III. Background and Procedural History

         Mr. Maldonado was born in 1955, completed a GED, and spent 35 years in prison. AR 47, 60, 196.[3] After his release from prison, he worked doing apartment maintenance, as an apartment groundskeeper, and doing construction cleanup. AR 74-77, 220. Mr. Maldonado filed an application for disability insurance benefits on July 11, 2013-alleging disability since March 21, 2013 due to compression and arthritis in his back and hips, hepatitis C, and cirrhosis. AR 196-97, 219. The Social Security Administration (“SSA”) denied his claim initially on December 3, 2013. AR 119-22. The SSA denied his claims on reconsideration on March 27, 2014. AR 126-30. Mr. Maldonado requested a hearing before an ALJ. See AR 132. On December 31, 2015, ALJ Eric Weiss held a hearing. AR 37-85. ALJ Weiss issued his unfavorable decision on February 3, 2016. AR 16-36.[4]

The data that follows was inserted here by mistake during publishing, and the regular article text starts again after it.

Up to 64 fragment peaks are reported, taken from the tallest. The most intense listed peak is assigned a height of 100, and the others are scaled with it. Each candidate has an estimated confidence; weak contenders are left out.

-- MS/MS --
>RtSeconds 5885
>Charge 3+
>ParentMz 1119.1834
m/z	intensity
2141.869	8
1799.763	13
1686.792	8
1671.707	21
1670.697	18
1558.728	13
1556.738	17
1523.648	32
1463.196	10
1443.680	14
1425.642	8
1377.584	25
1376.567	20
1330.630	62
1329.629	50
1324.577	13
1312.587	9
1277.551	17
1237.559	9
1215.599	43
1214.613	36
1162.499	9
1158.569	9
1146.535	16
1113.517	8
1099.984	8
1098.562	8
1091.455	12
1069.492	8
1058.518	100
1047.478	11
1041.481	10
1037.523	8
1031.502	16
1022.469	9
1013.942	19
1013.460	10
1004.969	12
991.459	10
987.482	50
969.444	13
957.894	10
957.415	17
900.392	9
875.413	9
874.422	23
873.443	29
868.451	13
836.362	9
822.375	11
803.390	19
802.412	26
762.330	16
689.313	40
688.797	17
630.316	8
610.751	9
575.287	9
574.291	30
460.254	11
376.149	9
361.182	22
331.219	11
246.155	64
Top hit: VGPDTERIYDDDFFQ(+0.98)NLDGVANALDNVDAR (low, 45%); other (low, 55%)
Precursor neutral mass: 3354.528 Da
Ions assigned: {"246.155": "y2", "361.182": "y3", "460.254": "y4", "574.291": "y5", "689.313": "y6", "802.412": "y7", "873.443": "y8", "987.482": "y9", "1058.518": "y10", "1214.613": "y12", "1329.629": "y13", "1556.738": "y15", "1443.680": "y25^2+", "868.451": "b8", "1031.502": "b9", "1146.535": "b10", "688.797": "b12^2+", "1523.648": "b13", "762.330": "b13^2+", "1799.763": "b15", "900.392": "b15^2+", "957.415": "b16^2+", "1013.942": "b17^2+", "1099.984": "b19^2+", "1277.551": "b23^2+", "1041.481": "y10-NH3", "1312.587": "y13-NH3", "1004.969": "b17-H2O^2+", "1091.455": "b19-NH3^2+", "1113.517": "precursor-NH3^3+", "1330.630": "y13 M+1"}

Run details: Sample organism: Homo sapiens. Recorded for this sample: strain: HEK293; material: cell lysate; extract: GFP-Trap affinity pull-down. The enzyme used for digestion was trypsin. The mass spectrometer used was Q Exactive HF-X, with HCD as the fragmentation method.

At step one, the ALJ found that Mr. Maldonado had not engaged in substantial, gainful activity since March 31, 2013, his alleged onset date, through June 30, 2015, his date last insured. AR 21. At step two, the ALJ found that Mr. Maldonado suffered from the following severe impairments: degenerative changes to the lumbar spine and bilateral hips, Grade I anterolisthesis[5] of L-4, osteoarthritis, and mood disorder not otherwise specified. Id. The ALJ found the following impairments were nonsevere: cirrhosis of the liver, hepatitis C, swelling of lower extremity, gynecomastia, opioid dependence, and alcohol abuse. AR 22. At step three, the ALJ found that none of Mr. Maldonado's impairments, alone or in combination, met or medically equaled a Listing. AR 22-24. Because the ALJ found that none of the impairments met a Listing, the ALJ assessed Mr. Maldonado's RFC. AR 24-30. The ALJ found Mr. Maldonado had the RFC to